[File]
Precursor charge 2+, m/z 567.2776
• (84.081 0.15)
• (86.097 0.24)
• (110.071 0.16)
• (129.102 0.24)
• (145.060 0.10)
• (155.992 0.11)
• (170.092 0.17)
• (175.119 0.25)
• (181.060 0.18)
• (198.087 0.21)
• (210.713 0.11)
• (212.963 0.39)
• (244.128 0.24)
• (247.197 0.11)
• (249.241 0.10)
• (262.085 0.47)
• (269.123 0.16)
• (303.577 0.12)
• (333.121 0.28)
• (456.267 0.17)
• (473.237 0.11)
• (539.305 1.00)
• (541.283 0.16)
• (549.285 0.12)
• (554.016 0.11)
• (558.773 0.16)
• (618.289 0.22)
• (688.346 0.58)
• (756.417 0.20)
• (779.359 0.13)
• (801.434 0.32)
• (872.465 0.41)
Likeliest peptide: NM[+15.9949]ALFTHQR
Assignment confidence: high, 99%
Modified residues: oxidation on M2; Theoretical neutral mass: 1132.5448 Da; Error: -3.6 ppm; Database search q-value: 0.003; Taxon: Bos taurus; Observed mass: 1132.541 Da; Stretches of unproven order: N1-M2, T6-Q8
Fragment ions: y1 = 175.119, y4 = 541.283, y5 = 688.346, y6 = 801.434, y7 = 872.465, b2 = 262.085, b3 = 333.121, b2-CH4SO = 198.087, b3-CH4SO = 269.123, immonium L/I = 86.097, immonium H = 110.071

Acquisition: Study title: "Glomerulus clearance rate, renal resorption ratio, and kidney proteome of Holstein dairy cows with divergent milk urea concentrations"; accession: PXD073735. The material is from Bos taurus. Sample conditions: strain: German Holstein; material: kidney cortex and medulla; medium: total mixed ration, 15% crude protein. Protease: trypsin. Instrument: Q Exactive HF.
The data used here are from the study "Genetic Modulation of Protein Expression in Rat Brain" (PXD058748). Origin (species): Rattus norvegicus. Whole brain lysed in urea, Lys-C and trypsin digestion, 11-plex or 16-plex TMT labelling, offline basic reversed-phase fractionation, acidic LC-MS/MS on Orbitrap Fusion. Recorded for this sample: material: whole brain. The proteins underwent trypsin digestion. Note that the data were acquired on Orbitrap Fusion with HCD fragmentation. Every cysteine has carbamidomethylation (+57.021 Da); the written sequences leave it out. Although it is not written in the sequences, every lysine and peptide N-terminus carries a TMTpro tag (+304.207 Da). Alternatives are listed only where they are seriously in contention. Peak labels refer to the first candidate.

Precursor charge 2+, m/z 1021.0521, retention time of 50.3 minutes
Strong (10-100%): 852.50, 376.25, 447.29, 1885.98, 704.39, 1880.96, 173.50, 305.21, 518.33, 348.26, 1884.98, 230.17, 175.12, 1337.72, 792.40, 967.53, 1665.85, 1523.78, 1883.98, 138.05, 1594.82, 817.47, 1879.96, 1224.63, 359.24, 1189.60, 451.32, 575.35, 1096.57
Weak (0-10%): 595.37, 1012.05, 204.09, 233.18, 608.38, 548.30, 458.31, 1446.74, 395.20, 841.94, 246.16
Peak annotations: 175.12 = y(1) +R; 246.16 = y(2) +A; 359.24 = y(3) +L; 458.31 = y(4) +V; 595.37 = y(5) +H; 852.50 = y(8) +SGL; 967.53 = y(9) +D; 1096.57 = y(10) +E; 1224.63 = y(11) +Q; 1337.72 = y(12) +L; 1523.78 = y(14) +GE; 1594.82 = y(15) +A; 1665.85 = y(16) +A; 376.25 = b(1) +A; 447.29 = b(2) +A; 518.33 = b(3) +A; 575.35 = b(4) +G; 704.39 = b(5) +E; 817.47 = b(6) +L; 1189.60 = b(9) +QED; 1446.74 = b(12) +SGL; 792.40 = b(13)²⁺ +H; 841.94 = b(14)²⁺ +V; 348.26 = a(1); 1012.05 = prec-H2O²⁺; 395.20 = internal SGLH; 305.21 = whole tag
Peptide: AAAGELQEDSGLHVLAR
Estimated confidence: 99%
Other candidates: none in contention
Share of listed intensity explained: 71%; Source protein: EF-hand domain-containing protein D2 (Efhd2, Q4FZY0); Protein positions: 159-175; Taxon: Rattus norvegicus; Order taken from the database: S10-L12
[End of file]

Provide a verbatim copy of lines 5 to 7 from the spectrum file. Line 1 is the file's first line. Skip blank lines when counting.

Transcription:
• (129.102 0.24)
• (145.060 0.10)
• (155.992 0.11)